I was at the stadium watching the laser ball when the message came through on my pad.
Powhlai district. Kyweir Street, Lane 32. 4pm. White male, mid thirties. 5 ft 8 and will be running.
A cheer from the crowd went up – twelve points to three but there was no time to collect.
Rising to my feet, I cursed under my breath. Less than an hour, which meant no going home, no laser pistol and I didn’t even know where Kyweir street was.
Weaving my way about the crowd and searching for a likely weapon, my eyes landed on a child’s plaything. A metal stick with the face of a clown; discarded momentarily. It would do, I decided, scooping it up. I tested its durability on the palm of my hand. By no means perfect, but it would have to suffice.
Down the steps to the subway, I caught the first train going south.
“I know you” said the woman. “We’ve met before.”
I took in the short skirt and colourful leggings. Strands of pink hair about her face and shoulders. Moving away, I insisted that she must have got the wrong person.
“No, it’s definitely you,” she insisted. Her hand went towards my arm and I pulled away. People were looking and I was beginning to get a headache.
“Not me,” I mumbled.
“Yes, yes, I remember now. We had a good time. If you ever …?”
“No,” I repeated forcefully. “I’ve never met you,” I said, backing away.
Her eyes … they didn’t match. There was scorn. Fear. A bright pink smile was there to mislead me.
“We could have fun again,” she mouthed silently, turning her wrist in the direction of my own.
I shuffled to the next carriage, avoiding the staring glances of the other passengers.
But later when the train arrived at Powhlai, she was there again as I was exiting the station.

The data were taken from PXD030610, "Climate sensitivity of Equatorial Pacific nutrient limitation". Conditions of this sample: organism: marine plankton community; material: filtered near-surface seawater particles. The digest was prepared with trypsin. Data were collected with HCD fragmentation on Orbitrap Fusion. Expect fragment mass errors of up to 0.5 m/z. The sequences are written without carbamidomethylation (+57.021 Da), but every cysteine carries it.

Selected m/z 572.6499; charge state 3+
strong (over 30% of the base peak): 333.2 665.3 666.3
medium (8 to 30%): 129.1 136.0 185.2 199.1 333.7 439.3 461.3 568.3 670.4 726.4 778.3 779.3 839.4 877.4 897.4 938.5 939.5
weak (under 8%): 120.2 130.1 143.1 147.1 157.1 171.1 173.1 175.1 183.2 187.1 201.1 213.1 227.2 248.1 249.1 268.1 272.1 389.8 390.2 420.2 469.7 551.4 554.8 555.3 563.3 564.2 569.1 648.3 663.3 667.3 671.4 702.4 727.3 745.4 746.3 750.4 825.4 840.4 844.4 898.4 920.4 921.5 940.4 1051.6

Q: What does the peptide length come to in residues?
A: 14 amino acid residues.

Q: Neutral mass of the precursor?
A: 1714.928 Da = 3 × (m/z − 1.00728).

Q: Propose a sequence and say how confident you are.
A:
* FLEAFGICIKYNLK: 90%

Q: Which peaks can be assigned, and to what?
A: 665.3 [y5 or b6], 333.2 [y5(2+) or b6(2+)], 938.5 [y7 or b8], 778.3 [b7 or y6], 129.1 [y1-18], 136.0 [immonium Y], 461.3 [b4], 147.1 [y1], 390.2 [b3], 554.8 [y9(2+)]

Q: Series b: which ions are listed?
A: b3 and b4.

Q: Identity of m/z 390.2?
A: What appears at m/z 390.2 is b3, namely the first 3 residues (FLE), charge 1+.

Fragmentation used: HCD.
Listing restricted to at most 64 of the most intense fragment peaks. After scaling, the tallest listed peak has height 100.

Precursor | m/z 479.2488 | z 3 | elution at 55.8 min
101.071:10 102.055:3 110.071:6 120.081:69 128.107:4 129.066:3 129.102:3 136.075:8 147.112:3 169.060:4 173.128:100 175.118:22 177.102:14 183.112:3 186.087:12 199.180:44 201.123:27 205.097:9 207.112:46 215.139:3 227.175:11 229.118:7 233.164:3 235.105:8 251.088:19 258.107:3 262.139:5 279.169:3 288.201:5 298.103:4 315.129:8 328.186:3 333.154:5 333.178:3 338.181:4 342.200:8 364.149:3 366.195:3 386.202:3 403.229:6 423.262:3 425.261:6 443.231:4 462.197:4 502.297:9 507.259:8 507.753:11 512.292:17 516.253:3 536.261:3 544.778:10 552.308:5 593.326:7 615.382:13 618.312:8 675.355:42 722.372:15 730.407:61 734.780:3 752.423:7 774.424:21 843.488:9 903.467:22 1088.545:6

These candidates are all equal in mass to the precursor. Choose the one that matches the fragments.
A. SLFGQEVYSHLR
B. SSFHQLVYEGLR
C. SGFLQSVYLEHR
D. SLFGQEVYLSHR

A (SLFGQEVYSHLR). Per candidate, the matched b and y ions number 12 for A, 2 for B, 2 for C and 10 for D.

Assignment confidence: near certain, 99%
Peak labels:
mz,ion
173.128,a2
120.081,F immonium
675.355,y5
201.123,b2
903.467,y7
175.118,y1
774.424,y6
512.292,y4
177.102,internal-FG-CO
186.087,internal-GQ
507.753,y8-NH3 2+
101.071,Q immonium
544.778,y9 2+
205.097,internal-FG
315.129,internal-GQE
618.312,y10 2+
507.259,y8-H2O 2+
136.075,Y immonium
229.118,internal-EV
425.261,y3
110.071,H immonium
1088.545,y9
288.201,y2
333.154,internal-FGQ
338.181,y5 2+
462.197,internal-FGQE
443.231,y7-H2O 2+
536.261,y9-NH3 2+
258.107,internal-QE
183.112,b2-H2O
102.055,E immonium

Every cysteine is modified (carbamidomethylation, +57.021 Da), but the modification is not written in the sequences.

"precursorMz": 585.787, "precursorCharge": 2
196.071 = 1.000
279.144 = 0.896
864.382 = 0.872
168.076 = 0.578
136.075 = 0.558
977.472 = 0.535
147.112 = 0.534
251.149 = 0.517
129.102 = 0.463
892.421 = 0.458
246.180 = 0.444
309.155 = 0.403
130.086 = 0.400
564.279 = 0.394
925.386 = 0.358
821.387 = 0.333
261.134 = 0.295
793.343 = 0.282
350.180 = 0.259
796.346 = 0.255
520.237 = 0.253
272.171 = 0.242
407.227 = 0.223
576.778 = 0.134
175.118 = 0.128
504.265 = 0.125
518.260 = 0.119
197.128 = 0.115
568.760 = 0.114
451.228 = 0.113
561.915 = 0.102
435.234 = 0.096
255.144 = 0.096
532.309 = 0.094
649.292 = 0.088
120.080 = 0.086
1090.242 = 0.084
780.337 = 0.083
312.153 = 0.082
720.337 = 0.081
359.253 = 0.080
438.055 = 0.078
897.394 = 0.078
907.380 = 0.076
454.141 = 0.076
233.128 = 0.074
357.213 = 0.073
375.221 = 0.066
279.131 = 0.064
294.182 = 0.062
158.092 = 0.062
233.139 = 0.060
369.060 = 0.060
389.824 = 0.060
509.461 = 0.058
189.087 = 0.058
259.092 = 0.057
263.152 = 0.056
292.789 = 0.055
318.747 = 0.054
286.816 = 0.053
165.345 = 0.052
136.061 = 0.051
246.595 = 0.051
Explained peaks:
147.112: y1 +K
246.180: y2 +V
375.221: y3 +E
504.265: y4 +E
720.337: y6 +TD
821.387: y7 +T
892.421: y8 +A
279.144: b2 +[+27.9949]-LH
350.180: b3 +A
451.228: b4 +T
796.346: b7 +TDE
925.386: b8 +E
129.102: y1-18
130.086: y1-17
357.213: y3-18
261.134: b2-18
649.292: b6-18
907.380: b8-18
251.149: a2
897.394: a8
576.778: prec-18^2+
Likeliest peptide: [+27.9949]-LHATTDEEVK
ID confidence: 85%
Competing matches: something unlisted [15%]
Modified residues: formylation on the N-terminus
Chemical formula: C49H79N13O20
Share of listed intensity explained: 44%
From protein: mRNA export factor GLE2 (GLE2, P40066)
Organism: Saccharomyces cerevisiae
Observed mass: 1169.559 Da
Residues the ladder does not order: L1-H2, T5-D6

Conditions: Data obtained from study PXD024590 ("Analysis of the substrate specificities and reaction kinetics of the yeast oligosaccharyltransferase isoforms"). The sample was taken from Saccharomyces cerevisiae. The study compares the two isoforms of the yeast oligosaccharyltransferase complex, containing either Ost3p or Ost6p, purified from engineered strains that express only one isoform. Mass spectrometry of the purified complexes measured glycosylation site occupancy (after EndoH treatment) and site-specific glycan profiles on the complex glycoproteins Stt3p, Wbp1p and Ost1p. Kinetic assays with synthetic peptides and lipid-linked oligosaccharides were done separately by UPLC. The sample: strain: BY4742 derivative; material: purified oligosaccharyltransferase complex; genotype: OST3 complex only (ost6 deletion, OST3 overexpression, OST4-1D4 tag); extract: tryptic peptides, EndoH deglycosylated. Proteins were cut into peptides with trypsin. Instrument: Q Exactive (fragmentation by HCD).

“You’re so familiar,” she soothed, backwardly pacing in front of my path. There was another attempt to grab my wrist; her eyes, they were full of hate.
“I never forget a face,” she almost screamed.
“But you’ve got the wrong guy,” I insisted. Quickly I made past her through the crowd, to the line of taxis. How much time did I have now?
“Let me come with you,” she cried from behind me. “You’re going to Kyweir street, right?”
“How the hell did you know that?”
“Oh, I know things,” she said, grabbing my hand and pointing at her wrist. Once again she attempted to match her pad with mine. “You’d be surprised.”
“Just get away from me.”
“You don’t know what you’re missing.”
I made it to a taxi. The door shunted upwards.
“You’re not getting in,” I growled.
“I won’t let you leave me.”
“You’ll make a scene.”
“I don’t care.”
“I’ve never even met you.”
“And wouldn’t you like to?” she smiled. But there it was again. The fear, the scorn. “I live near here. I could give you a discount.”
She pushed her body up against me. In the heat of the evening I could smell her sweat.
“I have somewhere to go.”
“Can’t it wait?”
The taxi moved along. A group of three androgynous teenagers had piled inside with a cackle of laughter.
The weapon hidden along my right thigh was starting to feel uncomfortable.
“I have something to do. I’m sorry.”
“Just a half hour,” she pleaded.
“You want money?”
“I want you.”
Another taxi had passed; this one occupied by a blind man and his robot.
“You remind me of someone.”
“But I’m not him.”
“Oh, yes you are,” she laughed. “You’re definitely him.”
Two hands stroking my arm. Looking to a clock at the side of a scraper I saw that I only had sixteen minutes left.
I took in those hateful eyes. Something was wrong.
“Who sent you?” I asked.
“Why don’t you want me to get in this taxi?”
“I need you,” she sang. She too was now looking over at the clock.